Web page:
Tho' we differ from this Animadverter in many refpects, yet there are two things which he advances, wherein we perfectly agree with him the first is, that his performance is a poor one, for this he himself acknowleges; the fecond is, that he is an unworthy advocate for thofe gentlemen whofe caufe he pleads, viz. Mr. Wetherell, Dr. Patten, Mr. Horne, &c. We likewife very readily allow him all that merit which fuch modest and humble acknowlegements, are entitled to.

in difpute engages,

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Well, but modesty and humility in an Author are, it may be faid, rare accomplishments, and are generally marks of uncommon merit, therefore pray give us fome account of what he says. Why then, Reader, this Writer tells thee, that the doctrine of paffive obedience to our governors is the badge of the cross, the characteristic of Christianity, and the glory of the church of England. He is likewise a great enemy to human reafon in matters of religion, and challenges all the advocates for reafon, to produce one principle of natural religion that arifes from reasoning only, without tradition or revelation. He introduces what he fays upon this fubject, with the two following propofitions, which he takes for granted, and with which we shall take our leave of him. The first is, That we can understand nothing but what is made known to us by our fenfes ;' the fecond, That let us under• ftand material ideas ever so nicely, join them, abstract them, &c. ever fo well; yet we do not in the least know which of them reprefents, or gives us a representation of, the invisible and eternal Godhead, or in what manner it does fo, unless the • Creator himself has revealed it to us.'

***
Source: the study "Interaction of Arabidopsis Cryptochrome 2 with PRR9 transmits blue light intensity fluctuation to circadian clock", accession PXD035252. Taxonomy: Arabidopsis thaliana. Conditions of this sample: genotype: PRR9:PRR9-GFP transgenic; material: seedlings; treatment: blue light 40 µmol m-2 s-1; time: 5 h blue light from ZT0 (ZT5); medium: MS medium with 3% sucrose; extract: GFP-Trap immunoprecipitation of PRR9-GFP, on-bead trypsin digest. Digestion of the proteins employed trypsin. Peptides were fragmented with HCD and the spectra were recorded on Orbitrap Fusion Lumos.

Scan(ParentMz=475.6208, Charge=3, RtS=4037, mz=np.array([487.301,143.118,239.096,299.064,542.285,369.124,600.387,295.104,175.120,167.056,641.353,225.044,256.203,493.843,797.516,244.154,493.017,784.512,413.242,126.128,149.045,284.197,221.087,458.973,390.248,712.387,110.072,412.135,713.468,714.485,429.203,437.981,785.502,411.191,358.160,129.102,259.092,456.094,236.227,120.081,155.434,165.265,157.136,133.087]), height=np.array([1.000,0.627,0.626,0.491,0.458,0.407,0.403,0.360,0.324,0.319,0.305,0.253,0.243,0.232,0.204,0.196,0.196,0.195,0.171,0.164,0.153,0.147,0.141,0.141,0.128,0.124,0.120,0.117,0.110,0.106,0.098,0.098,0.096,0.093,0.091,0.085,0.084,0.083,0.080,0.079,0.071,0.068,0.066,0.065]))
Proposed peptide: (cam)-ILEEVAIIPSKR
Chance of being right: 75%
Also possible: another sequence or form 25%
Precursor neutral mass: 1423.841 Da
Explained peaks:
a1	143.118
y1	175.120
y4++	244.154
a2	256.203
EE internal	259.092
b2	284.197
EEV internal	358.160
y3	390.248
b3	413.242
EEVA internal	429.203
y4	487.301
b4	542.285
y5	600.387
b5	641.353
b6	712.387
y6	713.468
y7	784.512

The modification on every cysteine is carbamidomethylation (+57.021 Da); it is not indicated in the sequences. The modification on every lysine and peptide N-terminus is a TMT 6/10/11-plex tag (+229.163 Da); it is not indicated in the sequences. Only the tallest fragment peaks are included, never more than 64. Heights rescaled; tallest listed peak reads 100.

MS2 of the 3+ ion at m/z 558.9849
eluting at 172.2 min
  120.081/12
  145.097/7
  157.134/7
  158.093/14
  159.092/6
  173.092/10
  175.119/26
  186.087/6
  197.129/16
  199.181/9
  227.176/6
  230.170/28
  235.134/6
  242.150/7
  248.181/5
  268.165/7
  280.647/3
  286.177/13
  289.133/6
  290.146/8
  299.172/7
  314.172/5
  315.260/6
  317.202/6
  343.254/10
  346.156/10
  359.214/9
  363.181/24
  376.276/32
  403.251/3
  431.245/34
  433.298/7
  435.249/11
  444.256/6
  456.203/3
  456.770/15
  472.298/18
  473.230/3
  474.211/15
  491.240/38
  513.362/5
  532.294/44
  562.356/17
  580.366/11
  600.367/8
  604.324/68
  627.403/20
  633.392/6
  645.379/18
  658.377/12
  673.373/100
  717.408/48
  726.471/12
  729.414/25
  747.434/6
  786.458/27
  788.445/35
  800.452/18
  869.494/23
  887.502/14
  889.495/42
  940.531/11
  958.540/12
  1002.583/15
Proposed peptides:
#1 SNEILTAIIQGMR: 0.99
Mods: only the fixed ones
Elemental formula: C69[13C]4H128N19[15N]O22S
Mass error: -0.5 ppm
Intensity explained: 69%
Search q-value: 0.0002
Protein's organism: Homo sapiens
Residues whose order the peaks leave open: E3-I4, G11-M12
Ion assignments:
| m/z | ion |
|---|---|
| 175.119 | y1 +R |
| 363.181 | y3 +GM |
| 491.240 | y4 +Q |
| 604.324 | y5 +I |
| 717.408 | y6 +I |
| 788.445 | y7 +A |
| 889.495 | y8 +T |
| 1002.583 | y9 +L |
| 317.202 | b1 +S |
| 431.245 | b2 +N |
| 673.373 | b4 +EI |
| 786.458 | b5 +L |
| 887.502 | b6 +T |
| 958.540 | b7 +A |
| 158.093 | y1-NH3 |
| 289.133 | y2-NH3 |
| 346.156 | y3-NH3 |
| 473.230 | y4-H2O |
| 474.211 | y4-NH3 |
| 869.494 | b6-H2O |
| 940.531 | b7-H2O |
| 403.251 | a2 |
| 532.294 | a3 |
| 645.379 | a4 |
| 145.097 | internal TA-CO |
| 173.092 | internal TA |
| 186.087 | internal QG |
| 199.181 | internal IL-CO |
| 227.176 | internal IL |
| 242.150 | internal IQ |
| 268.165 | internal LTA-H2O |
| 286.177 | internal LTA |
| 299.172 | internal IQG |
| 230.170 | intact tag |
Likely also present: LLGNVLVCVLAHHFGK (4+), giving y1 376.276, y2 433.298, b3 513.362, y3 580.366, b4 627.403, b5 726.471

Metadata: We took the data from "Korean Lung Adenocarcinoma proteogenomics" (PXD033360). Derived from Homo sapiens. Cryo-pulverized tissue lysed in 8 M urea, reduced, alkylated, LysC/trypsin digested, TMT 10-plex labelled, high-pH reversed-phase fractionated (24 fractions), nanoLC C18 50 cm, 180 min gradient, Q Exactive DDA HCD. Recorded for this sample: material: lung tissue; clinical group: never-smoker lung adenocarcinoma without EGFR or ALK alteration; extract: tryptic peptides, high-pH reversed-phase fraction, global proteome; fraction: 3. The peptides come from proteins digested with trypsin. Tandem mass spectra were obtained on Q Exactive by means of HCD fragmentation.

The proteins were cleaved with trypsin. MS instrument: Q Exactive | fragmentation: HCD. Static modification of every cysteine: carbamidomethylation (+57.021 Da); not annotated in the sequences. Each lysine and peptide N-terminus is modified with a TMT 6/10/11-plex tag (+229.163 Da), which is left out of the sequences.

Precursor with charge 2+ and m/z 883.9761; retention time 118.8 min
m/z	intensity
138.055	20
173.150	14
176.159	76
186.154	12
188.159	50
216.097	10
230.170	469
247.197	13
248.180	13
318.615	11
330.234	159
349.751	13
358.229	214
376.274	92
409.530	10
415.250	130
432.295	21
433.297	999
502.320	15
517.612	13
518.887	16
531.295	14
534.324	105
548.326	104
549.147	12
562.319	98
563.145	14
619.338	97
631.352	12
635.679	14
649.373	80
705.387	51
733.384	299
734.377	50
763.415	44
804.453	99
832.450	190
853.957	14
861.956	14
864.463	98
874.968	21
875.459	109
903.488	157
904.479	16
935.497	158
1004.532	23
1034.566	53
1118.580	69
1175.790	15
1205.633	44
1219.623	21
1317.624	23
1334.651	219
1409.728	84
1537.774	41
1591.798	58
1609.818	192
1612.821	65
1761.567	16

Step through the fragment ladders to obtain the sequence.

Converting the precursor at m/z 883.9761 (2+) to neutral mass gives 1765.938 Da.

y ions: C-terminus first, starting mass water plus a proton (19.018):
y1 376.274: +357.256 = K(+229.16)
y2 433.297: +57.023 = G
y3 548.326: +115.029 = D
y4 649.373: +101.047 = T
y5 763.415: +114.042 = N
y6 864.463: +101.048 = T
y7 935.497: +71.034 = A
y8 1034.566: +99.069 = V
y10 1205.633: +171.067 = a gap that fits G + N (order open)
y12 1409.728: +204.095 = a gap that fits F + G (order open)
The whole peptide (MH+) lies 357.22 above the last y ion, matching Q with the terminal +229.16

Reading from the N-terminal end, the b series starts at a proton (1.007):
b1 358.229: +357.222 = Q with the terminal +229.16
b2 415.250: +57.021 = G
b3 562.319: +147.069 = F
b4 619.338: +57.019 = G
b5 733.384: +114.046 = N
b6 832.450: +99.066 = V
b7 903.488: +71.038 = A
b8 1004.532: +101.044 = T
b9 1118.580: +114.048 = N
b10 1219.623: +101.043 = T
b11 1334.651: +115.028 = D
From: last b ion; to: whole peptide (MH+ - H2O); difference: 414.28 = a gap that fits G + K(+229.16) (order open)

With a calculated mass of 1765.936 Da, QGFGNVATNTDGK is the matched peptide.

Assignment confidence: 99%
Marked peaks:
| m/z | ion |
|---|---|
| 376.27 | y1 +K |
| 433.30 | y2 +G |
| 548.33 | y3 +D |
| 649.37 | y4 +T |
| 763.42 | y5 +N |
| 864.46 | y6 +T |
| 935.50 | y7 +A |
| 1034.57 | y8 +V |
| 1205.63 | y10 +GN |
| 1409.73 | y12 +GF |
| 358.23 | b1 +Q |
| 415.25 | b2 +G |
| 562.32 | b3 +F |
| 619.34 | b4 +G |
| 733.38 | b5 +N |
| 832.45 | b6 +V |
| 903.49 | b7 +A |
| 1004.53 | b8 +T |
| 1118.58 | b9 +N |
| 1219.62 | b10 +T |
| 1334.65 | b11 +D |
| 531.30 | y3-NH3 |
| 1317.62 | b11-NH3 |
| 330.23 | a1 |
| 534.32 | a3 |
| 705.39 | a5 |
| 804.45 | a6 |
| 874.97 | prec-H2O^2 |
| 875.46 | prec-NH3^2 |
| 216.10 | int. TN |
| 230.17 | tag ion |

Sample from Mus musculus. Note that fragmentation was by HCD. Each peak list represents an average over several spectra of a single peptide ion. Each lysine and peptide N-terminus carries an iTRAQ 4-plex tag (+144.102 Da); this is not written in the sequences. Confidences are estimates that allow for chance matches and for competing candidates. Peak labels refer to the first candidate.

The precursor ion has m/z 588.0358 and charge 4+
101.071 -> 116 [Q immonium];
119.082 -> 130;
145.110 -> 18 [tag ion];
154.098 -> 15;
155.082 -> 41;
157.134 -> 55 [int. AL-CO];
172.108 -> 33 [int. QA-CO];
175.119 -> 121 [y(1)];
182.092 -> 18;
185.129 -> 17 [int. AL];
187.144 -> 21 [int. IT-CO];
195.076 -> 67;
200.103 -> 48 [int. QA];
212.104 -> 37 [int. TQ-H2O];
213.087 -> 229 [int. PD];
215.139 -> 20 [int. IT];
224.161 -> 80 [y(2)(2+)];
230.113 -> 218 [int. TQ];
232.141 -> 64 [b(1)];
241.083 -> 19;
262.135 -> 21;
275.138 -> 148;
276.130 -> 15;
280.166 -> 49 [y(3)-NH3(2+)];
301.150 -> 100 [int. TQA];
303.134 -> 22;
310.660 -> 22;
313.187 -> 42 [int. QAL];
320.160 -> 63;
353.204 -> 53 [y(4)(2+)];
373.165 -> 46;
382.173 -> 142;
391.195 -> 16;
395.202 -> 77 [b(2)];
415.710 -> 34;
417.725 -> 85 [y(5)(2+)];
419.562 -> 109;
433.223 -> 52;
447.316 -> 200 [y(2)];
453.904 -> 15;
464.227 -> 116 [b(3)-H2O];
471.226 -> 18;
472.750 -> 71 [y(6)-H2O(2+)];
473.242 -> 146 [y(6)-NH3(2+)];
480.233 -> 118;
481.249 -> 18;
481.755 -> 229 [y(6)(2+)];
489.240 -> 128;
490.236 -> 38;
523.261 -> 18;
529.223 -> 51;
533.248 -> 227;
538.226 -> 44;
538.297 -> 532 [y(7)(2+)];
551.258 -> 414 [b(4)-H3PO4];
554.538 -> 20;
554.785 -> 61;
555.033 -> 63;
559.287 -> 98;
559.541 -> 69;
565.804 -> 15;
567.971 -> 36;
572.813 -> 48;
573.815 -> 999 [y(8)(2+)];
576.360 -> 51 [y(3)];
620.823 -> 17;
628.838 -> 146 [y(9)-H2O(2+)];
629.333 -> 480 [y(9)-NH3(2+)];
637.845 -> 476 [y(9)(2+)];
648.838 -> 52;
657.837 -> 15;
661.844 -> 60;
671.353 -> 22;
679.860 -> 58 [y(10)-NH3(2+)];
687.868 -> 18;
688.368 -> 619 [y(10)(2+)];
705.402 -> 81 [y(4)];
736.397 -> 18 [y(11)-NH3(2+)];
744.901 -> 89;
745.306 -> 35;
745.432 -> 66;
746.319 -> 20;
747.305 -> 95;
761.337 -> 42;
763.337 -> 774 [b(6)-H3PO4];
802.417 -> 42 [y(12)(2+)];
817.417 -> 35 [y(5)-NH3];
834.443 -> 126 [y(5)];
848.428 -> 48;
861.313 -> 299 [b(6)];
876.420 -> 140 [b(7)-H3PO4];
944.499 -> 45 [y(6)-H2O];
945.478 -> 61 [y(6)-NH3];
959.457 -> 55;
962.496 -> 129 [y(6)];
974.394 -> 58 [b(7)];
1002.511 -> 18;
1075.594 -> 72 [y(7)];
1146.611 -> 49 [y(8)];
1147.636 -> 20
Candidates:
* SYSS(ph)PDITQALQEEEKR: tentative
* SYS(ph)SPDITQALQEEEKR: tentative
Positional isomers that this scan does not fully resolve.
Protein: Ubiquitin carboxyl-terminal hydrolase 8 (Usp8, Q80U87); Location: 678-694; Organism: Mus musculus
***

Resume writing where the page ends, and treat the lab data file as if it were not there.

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XIX. The Grand Enquiry, Am I in Chrift or not? explained and recommended, in order to help any man to know the state of his own foul. By Benjamin Fawcett. Is. Buckland.


We have here two plain pious discourses, from these words, Therefore if any man be in Chrift,—With a long preface, recommending the important duties of prayer and felf enquiry. The Author writes like a ferious Chriftian, fincerely defirous of promoting the interests of practical religion.

XX. An hiftorical Account of the Rife and Establishment of the People called Quakers, with a brief view of their religious principles, and of their tenets refpecting civil fociety. In which the doctrine of peace, and obedience to government, are confidered. Extracted from writers of the beft authority. By a Friend. 8vo. 6d. Newbery.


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At a time,' fays the Author, when the public attention is fixed on the steady and refolute conduct of the Quakers in another quarter of the world, an impartial account of the rife, tenets, and difcipline of that people, cannot appear unfeasonable, efpecially as many take the freedom to decide concerning them, who know nothing of them but the name, and are utter ftran gers to their principles.' Such account of the Quakers as the Author thus intimates the expediency of, is given in this pamphlet; and feems to be fairly and candidly extracted from the books of the moft eminent writers of that fect. The compiler feems to be really (with refpect to the people in queftion) what he profefles in his title-page, a Friend; that is to fay, one of thofe proteftants ufually diftinguished by the name of Quakers.